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Books by Design: Reference Books You'll Actually Use

Updated on June 18, 2012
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You Can't Google Everything

And you know what? I take great pleasure in both knowing that and experiencing it almost daily in my writing. Sure, the Encyclopedia Brittanica, that trusty staple, is no longer updated in a print version and dictionary.com has long ago been joined by his sister-site thesaurus.com. And sure, most disagreements can now be settled with a quick visit to your favorite search engine.

But wait! Friends! Don't throw out the reference section of your personal libraries just yet. Please. If you must prune, go ahead and donate your dictionary to a school - but before you do anything too rash, check out the following reference treasures. And then I'll challenge you to deny that bibliophiles will prevail!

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Alternative Dictionaries

I suppose that if you've read any of the other installments in the 'Books by Design' series you're well aware that I'm a big ol' fan of Alberto Manguel. But you may not think I'd be able to sneak him into an article about reference books. He's a novelist, no? HAH. I WIN. And, incidentally, you also win - because his book The Dictionary of Imaginary Places is something no person with a reasonably intact imagination should be without. And if you are, by golly, fix that travesty of an oversight rightthisveryminute. A handy link can be found in the Amazon box floating somewhere nearby, and it'll be at your door in no time. And then you can stomp on it a bit, break the spine maybe, and then tell all your friends that no, you've always had it and aren't they silly to think otherwise.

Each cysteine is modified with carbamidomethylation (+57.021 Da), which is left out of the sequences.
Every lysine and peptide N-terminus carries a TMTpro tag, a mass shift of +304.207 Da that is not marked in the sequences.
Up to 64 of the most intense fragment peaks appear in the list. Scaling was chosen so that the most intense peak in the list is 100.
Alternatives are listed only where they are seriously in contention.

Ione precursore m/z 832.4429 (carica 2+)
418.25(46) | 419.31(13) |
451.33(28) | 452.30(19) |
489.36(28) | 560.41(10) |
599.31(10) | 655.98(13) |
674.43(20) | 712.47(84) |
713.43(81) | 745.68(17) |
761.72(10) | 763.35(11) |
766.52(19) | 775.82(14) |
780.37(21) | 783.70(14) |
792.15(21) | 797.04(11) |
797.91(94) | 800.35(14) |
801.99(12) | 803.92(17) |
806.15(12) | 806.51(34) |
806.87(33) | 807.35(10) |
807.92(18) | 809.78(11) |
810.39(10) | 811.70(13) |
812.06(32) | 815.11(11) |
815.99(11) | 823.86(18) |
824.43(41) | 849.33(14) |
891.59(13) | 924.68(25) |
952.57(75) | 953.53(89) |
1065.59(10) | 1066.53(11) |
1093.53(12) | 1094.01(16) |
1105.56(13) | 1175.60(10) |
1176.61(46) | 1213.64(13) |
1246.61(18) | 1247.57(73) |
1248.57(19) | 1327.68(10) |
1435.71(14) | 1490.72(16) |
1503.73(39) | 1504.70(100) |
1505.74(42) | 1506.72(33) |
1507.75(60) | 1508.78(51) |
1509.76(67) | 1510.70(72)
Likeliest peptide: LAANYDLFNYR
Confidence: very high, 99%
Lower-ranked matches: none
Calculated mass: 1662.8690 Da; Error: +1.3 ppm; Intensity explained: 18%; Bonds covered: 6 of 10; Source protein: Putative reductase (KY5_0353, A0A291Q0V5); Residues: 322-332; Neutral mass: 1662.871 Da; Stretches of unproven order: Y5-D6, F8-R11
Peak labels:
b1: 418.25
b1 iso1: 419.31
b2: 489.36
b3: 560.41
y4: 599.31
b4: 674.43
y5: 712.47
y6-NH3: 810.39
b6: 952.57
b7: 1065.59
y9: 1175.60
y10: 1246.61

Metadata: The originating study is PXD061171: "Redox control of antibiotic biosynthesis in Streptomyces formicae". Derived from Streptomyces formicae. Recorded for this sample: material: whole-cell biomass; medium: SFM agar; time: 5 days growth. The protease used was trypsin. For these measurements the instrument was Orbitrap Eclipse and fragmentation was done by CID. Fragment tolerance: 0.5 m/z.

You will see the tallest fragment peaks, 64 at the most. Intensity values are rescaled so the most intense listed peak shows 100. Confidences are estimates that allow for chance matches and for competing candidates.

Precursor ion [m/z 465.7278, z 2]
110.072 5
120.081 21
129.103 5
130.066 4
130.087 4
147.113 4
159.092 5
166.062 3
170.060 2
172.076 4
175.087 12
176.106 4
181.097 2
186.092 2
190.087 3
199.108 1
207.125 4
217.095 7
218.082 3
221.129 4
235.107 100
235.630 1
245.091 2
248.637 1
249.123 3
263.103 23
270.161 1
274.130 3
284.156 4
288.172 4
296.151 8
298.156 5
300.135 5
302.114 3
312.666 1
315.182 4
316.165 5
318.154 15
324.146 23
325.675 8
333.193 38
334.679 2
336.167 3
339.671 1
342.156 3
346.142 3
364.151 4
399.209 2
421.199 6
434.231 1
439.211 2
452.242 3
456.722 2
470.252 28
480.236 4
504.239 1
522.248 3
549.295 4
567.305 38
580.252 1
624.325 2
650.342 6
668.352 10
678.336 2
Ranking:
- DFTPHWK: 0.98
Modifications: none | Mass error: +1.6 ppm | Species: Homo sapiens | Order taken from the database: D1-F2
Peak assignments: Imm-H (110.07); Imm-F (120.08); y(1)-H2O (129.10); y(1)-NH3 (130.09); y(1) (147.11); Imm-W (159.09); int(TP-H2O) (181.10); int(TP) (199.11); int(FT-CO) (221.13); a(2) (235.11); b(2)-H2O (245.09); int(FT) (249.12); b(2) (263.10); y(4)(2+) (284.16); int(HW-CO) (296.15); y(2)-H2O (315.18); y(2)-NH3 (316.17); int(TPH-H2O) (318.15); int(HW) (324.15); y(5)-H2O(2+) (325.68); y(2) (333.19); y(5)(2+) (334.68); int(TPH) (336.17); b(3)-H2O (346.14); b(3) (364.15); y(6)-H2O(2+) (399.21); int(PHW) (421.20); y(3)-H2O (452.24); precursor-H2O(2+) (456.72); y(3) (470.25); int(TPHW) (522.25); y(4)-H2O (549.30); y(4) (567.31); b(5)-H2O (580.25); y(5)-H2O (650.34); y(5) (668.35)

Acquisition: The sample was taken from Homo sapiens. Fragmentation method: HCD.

The Book of Symbols, compiled by the Archive for Research in Archetypal Symbolism, combines readability and comprehensive research with some really seriously excellent pictures. Each symbol, or collection of related symbols, is treated in a separate essay that covers all the basics (etymology, psychic background, cultural context) and adds the combined expertise of authors hailing from the diverse fields of psychology, religion, art, literature and comparative myth.

Craig Conley, bless him, has given us plenty of literary treats - but his Magic Words: A Dictionary is one of the excellentest. The entries are essay-style, so they're fun to read (like I would ever recommend anything that wasn't), and feature words and symbols from around the world - each with its own etymology, as well as mythical, historical, and cultural background. Illustrations of symbols and icons are included where applicable. Bippity boppity boo.

Central Park - map from the Encyclopedia of New York City
Central Park - map from the Encyclopedia of New York City | Source

Alternative Encyclopedias